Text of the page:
The agent will identify
- urgent client matters requiring immediate attention,
- the accounts system used,
- practice monies,
- client papers,
- deeds and will stores,
- archived files.
The agent will remove all papers, schedule them, and distribute them in accordance with client instructions.
Contesting an intervention
Once an intervention has been effected by us, you have a right to apply to the High Court for the intervention to be withdrawn.
You can do this by applying to the High Court within eight days of service of our intervention notice on you. You must give us and our intervention agent notice in writing of your application.
The application itself will not stay the intervention.
Recovery of costs from you
The agent we appoint to effect the intervention incurs costs.
How it works
The agent sends us invoices as he or she incurs costs. We approve each invoice before paying it and sending a copy to you. The amount becomes a debt payable by you.
When you receive the first invoice, we will ask you for your proposals to settle the debt. The debt continues to increase as we receive invoices from the agent. We will keep you informed of all costs incurred.
We can pass a resolution to vest in us any rights you have to pursue debts owed to your firm or raise bills. In other cases, you can raise bills and pursue outstanding costs due to your practice. Any money you recover vests in the SRA and offsets your debt to us.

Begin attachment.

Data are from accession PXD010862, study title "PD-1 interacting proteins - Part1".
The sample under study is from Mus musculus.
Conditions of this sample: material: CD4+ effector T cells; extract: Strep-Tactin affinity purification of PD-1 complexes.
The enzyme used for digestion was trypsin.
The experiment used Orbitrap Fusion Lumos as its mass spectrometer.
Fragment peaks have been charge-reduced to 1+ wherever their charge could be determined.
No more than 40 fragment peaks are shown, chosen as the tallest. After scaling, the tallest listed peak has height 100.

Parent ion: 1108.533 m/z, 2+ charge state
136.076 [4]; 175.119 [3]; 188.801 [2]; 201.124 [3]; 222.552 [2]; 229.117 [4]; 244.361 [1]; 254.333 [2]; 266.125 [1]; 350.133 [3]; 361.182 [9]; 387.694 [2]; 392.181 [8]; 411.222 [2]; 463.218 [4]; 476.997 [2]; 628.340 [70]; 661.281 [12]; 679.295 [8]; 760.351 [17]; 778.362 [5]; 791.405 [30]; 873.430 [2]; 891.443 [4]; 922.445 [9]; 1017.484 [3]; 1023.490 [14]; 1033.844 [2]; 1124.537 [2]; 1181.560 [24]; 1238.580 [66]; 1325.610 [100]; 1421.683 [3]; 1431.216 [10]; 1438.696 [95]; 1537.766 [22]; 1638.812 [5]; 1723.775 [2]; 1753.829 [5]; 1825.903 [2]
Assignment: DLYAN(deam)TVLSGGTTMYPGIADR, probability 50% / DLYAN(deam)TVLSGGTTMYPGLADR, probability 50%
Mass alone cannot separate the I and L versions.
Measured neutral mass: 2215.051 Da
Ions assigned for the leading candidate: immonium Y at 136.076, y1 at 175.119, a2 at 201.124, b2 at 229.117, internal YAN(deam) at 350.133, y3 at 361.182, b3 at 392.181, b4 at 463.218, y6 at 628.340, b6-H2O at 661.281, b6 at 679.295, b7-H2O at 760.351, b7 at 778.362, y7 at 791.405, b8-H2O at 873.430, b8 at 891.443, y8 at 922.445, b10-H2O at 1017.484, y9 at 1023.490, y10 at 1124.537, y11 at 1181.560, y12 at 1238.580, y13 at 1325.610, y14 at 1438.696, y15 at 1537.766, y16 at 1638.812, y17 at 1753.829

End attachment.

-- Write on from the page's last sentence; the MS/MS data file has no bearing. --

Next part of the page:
Any grants paid by the Compensation Fund will be recoverable from you as a debt.
What happens to client monies after an intervention
Following an intervention we will hold (on statutory trust) any monies held by your practice. The agent will try to identify those with a beneficial entitlement to the money held and to distribute it to them.
If clients are unable to wait for the distribution of money held on trust, they may claim on the Compensation Fund. If we pay money out of the Compensation Fund , the fund may then be entitled to the money held in the statutory trust account for that client up to the amount paid out by the fund. In this case, the money from the trust account is offset against the amount owed by you.
Ways to settle your debt
You can settle the debt
- in one lump sum; or
- by instalments, with our agreement.
Payment can be made
- by credit card (a charge of 1.75 per cent is made); or
- if paying instalments, by standing order.
If we do not receive satisfactory proposals from you, we will take enforcement action to recover the costs.
An individual can apply to the Compensation Fund if, in the normal course of your business, they have
- suffered loss because of your dishonesty, or
- suffered hardship due to your failure to account (for the money you have received).
A grant out of the fund is made at our discretion.
If the compensation fund makes a grant, we may recover money from you.
If we pay money out of the Compensation Fund, the fund may be entitled to money held in our statutory trust account, being an amount equivalent to the sum paid out. In this case, the money from the trust account is offset against the amount owed by you.